Diesel markets are tightening already, and, with crude rallying, production growth will be a challenge in the near term. Simple margins have been hammered by the surge in Brent prices. Meanwhile, the Atlantic basin stock situation is much more bullish than a year ago—inventories have likely fallen by nearly 18 mb since the start of the year (0.16 mb/d), while they built slightly over the same period in 2017. Commercially available stocks are much lower than headline numbers suggest. US bulk terminal stocks are no more than 68.2 mb (17.4 days of forward cover), a level last seen in Q3 14. EU commercial diesel inventories are probably closer to 10 days of forward cover and the continent’s stock buffer, before things get really uncomfortable, may be as small as 21 mb.
The market could therefore be in for a torrid summer if supply and demand patterns are anything like those in 2017. Between the end of April 2017 and the end of November 2017, European diesel inventories plunged by nearly 55 mb and US stocks dropped by another 22 mb. Runaway cracks were prevented by the fact that Europe and the US were sitting on 476 mb and 155 mb of diesel, respectively, at the end of April 2017. This year, European stocks could be as low as 430 mb, while US inventories already stand at just 125 mb.
There are few signs that demand has cooled off. Between January 2016 and February 2018, European diesel demand has grown y/y in all but seven months. More often than not, European diesel demand has been notching up big increases, but there has been strong growth elsewhere, too. Global diesel demand rose by 0.75 mb/d in February, helped by solid growth in India and Australia, among others, easily outpacing global supply growth of just 0.41 mb/d.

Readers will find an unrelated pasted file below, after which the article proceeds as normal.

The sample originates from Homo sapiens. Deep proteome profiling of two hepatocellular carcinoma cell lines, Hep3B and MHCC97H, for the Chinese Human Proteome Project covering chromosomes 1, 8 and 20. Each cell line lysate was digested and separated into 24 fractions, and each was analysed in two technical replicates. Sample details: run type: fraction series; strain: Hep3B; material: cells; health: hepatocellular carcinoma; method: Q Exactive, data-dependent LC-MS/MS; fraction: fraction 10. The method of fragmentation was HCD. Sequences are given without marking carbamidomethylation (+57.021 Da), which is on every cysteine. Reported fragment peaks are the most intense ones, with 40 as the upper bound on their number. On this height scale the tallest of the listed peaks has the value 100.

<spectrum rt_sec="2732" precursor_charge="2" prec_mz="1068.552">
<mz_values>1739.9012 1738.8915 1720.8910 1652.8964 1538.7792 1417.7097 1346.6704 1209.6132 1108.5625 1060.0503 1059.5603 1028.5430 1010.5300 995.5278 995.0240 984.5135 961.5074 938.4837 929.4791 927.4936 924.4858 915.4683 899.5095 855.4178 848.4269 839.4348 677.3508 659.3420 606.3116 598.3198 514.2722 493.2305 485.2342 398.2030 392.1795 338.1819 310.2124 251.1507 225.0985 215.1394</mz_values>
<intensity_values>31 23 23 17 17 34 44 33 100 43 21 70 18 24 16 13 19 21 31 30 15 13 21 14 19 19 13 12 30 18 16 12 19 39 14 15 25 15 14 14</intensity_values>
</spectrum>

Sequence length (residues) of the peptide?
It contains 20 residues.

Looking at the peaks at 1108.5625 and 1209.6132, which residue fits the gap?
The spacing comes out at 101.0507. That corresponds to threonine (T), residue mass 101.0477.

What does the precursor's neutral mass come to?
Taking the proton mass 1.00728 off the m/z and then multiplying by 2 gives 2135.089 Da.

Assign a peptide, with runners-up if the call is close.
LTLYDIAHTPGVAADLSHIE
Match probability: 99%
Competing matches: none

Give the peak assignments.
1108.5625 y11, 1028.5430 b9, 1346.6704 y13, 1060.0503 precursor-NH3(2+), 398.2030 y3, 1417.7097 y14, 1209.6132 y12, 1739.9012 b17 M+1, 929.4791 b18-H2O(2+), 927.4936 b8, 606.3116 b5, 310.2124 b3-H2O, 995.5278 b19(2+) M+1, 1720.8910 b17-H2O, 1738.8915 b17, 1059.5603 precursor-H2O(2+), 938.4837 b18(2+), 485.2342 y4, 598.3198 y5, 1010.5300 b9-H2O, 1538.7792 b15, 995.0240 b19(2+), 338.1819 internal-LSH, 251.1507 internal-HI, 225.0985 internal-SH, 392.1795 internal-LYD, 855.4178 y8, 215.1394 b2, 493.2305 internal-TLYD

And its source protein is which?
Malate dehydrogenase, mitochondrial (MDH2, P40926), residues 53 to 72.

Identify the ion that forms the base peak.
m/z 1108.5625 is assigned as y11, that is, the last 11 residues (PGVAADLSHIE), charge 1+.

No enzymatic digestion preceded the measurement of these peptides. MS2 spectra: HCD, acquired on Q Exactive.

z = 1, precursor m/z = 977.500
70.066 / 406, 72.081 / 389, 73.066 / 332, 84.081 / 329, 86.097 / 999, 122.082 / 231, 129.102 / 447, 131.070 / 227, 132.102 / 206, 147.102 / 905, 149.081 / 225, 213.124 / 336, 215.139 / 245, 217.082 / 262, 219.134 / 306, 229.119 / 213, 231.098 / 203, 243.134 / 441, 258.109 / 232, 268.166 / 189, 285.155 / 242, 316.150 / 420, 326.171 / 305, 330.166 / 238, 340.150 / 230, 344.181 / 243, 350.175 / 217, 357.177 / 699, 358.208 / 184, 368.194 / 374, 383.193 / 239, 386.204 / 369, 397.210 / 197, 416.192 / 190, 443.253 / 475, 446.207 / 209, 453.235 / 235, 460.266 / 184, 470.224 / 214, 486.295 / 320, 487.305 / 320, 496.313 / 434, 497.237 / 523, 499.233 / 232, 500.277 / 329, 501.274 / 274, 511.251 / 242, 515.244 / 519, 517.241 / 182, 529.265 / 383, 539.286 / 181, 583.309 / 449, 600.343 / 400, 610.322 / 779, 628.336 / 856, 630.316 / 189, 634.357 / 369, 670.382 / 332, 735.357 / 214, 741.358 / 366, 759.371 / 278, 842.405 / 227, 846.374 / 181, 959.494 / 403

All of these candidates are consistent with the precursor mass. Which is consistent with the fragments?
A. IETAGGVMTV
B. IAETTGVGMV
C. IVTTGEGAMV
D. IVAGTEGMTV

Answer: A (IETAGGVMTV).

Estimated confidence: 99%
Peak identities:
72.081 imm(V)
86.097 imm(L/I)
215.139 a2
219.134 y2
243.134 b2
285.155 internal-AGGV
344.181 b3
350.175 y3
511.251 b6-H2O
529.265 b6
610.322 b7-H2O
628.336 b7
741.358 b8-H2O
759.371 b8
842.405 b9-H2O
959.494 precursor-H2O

The main incremental source of supply this year has been Saudi Arabia, which has emerged as the second-largest supplier of diesel to the EU after Russia, eclipsing the US. But a lot of the growth in Saudi shipments to Europe is making up for lower imports from the US. As a result, European diesel imports are continuing to trend lower even as demand is growing strongly.
Increased Russian supplies will help but cannot alone plug the gap. Expectations for a deluge of Chinese supply need to be tempered, too. Exports in March likely smashed previous records, but they will slow from here, and three much-publicised VLCCs will only hit Europe, even if that is their final destination, in early June at the earliest. On our balances, European import requirements are slightly higher this year vs 2017, while stocks are far less comfortable, and incremental Chinese supply will not be enough to fill the shortfall.
If there is little let-up in demand, how will the market balance? Another 2017-style massive inventory drawdown is impossible because there simply is not enough in stock. Yet there is little room left for y/y gains in refinery runs in Europe beyond June as plants were largely running at capacity in the summer of 2017. Moreover, refinery margins are getting hammered and while geopolitics is dominating crude markets, all product cracks are likely to struggle until product stocks are drawn to very tight levels, which will be signaled by timespreads.